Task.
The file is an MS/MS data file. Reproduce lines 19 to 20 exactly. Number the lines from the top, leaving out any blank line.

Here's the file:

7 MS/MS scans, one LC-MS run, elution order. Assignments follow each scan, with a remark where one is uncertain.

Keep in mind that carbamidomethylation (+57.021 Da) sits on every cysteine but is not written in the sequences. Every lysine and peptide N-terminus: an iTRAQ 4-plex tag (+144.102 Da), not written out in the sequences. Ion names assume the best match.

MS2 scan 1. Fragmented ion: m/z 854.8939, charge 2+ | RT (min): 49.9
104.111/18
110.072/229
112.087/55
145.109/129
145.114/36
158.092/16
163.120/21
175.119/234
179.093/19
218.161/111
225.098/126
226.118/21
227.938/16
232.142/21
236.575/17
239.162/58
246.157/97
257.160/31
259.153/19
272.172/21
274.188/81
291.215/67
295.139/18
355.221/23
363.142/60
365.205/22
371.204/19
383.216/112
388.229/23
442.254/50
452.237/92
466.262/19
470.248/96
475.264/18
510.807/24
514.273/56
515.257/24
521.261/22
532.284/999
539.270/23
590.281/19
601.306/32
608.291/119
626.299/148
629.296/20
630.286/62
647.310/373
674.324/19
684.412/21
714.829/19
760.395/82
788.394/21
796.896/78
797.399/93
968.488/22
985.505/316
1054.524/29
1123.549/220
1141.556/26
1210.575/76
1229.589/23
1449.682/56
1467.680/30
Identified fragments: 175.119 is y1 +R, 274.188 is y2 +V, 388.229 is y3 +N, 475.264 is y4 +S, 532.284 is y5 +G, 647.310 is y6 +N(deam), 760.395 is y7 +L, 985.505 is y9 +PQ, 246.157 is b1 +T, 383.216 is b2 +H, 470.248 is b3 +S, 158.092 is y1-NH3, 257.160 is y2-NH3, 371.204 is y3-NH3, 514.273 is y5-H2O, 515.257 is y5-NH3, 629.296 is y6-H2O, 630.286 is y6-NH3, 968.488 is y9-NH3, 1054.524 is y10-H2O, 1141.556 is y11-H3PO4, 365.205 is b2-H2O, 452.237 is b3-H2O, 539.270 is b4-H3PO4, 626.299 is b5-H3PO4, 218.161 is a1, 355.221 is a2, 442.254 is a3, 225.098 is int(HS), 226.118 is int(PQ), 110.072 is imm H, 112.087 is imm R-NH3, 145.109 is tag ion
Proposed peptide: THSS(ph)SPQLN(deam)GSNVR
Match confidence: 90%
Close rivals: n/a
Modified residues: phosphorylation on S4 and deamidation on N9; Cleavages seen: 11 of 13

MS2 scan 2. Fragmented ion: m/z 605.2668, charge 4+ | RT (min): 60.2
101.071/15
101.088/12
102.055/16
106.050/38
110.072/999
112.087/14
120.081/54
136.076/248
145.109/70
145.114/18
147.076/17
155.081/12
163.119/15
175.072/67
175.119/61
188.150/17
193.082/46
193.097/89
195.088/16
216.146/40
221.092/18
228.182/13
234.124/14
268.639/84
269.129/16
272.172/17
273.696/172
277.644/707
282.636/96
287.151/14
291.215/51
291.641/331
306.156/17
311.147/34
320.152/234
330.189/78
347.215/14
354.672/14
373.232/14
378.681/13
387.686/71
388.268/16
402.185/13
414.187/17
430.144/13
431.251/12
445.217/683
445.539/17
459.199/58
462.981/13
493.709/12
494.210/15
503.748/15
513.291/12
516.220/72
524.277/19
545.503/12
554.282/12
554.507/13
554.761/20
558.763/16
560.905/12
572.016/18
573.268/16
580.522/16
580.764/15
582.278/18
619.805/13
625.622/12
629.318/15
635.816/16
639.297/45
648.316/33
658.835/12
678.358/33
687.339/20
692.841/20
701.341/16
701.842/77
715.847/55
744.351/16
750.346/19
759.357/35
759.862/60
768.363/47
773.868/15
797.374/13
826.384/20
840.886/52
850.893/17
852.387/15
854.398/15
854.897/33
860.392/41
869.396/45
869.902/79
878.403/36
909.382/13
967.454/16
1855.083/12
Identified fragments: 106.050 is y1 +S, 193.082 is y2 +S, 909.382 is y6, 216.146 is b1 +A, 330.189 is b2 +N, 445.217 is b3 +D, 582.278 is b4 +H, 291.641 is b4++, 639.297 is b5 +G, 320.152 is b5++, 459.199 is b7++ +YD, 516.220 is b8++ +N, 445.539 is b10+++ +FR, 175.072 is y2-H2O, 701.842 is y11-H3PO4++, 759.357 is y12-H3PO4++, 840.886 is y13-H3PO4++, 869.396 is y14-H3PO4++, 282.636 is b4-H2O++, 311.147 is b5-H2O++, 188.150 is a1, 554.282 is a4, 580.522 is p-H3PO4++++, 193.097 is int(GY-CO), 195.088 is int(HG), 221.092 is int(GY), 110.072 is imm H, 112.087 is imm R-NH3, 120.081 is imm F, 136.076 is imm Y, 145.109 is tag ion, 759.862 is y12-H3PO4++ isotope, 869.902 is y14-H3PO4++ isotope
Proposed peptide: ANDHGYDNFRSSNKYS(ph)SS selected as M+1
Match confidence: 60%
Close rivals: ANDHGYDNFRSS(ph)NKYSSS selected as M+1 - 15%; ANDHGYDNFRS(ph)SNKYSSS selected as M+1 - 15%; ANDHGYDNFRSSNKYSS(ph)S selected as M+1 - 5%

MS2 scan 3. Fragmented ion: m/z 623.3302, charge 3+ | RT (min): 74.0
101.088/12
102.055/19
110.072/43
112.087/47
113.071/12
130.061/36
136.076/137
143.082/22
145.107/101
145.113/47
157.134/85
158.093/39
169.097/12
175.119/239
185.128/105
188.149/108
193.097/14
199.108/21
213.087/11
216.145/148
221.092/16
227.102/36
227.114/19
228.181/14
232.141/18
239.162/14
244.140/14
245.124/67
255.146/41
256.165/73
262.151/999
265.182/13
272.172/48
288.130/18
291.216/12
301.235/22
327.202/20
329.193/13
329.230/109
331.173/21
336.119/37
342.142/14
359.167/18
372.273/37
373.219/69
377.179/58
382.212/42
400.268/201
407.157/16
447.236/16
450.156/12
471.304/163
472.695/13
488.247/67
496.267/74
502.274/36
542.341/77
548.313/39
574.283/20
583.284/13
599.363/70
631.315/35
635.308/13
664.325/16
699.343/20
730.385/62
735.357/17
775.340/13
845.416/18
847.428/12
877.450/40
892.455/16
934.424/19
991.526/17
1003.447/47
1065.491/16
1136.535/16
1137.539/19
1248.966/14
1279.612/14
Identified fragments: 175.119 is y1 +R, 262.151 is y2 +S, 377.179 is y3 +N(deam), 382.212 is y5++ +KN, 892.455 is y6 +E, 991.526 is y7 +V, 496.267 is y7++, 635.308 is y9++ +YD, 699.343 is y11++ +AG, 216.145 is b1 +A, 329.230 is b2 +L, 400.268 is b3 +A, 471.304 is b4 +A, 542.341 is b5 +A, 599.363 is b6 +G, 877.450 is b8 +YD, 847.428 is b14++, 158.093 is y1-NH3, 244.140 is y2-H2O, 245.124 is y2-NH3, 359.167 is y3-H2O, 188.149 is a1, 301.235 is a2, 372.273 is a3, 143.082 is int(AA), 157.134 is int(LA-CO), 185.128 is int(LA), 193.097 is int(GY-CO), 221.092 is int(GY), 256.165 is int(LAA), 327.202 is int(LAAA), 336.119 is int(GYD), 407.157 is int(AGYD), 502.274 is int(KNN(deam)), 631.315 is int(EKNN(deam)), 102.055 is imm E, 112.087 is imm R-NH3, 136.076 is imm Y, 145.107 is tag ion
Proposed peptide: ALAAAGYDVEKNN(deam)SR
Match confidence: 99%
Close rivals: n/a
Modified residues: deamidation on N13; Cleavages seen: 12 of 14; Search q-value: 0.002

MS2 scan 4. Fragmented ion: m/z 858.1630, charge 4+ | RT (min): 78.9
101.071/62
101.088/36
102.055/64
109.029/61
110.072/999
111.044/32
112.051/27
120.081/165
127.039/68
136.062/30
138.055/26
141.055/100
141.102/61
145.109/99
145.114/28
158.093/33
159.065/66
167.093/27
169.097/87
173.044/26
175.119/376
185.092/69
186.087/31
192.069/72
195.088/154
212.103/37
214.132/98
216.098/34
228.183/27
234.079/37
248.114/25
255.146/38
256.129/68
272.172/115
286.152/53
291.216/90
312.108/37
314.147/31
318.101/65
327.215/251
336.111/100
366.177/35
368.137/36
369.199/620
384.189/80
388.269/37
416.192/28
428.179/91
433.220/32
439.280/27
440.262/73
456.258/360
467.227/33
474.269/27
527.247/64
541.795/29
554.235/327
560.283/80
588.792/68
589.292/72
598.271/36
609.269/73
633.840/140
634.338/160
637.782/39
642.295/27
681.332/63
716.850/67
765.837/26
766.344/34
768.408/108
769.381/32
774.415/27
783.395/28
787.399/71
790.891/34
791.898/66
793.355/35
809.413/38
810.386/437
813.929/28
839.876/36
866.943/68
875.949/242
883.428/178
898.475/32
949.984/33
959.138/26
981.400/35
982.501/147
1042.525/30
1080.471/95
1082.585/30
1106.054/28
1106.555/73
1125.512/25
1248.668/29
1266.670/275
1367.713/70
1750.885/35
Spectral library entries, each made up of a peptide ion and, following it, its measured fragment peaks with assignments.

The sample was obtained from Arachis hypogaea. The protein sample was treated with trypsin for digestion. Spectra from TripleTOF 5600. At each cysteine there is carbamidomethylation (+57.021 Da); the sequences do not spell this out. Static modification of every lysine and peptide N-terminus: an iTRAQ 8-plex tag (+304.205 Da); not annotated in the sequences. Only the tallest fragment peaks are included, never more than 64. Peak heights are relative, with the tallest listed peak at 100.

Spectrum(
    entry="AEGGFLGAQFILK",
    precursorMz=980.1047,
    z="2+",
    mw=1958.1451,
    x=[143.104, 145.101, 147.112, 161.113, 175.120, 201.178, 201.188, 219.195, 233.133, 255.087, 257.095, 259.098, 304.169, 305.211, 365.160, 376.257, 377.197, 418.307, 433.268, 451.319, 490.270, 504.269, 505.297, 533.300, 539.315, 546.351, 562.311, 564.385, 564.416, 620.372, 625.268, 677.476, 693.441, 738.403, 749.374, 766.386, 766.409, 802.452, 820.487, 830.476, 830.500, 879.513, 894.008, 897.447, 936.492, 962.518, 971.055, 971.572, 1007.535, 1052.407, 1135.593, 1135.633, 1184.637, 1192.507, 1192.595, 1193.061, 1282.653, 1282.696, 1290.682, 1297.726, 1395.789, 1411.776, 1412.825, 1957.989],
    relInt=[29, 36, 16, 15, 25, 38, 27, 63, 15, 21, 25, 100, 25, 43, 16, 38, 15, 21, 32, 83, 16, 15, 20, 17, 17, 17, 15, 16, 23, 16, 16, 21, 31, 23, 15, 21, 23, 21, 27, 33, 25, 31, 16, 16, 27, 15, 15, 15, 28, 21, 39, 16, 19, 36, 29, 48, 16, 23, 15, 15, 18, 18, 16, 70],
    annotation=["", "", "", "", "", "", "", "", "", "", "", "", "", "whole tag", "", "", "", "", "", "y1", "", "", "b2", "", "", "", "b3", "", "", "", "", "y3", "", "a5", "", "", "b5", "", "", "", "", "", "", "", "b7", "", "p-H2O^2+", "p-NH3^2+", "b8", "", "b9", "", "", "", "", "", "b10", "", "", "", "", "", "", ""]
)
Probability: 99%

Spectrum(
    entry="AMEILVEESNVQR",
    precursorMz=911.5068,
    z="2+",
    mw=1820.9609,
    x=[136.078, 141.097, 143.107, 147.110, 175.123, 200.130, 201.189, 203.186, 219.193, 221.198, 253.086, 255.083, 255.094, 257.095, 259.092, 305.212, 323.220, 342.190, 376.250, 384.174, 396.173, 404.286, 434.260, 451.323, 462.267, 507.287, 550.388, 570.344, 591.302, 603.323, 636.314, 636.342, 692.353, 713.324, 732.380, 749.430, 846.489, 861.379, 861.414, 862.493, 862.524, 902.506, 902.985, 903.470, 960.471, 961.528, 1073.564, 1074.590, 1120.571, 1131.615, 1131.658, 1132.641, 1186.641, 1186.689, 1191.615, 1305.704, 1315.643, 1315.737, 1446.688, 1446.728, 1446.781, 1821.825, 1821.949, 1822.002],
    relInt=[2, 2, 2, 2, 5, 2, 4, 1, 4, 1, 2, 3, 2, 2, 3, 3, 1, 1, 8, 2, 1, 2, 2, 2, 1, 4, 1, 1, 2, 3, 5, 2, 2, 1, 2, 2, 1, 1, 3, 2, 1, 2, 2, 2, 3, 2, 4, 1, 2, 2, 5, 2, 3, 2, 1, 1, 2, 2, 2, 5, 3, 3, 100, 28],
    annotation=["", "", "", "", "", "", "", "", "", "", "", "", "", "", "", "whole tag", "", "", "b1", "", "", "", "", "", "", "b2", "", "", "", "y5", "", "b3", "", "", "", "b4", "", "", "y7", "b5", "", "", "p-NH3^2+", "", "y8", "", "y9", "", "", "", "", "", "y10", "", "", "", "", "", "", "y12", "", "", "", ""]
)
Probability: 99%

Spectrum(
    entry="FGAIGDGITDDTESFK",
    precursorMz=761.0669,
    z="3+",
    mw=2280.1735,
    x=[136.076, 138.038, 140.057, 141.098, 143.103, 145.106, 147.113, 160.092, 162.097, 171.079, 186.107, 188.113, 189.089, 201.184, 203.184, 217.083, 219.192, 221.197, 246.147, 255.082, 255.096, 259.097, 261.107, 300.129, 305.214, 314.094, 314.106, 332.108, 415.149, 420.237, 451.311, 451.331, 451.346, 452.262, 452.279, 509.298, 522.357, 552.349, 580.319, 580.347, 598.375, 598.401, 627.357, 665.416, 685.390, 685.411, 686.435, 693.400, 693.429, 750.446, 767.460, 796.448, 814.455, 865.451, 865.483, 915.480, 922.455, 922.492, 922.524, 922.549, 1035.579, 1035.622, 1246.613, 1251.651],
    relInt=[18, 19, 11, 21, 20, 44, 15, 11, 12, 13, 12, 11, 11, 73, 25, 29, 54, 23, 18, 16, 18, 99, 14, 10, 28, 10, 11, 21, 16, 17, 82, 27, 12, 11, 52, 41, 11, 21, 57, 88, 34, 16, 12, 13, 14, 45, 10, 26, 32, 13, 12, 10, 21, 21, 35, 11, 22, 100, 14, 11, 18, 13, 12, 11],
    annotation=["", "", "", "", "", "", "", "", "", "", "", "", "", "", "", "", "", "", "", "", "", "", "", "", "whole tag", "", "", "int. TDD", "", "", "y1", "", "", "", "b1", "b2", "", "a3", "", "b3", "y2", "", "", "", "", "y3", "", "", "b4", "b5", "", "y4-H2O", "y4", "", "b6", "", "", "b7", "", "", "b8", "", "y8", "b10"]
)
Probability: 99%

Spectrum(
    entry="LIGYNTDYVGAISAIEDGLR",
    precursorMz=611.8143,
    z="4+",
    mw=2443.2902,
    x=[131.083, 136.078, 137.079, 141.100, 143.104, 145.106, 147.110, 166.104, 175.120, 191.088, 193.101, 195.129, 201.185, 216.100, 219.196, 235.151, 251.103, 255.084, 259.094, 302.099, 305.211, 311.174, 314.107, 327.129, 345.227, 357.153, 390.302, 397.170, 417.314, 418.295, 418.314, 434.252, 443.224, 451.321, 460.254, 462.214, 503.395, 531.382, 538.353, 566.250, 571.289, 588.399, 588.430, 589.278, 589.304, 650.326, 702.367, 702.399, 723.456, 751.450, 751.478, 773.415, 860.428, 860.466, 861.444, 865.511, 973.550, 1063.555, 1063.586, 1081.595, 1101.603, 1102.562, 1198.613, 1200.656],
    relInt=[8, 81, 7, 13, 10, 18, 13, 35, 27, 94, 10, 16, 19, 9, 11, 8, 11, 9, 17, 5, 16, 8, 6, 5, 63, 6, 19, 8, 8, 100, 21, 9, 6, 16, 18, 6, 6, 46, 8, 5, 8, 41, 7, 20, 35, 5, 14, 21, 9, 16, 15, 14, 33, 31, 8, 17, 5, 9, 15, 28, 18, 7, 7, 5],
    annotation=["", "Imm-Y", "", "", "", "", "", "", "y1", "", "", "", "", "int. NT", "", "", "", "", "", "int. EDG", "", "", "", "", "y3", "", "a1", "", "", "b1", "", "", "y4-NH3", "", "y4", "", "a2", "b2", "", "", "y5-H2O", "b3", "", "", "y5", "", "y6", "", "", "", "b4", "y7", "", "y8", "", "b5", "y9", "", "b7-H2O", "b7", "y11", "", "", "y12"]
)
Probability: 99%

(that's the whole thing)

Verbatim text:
239.162/58
246.157/97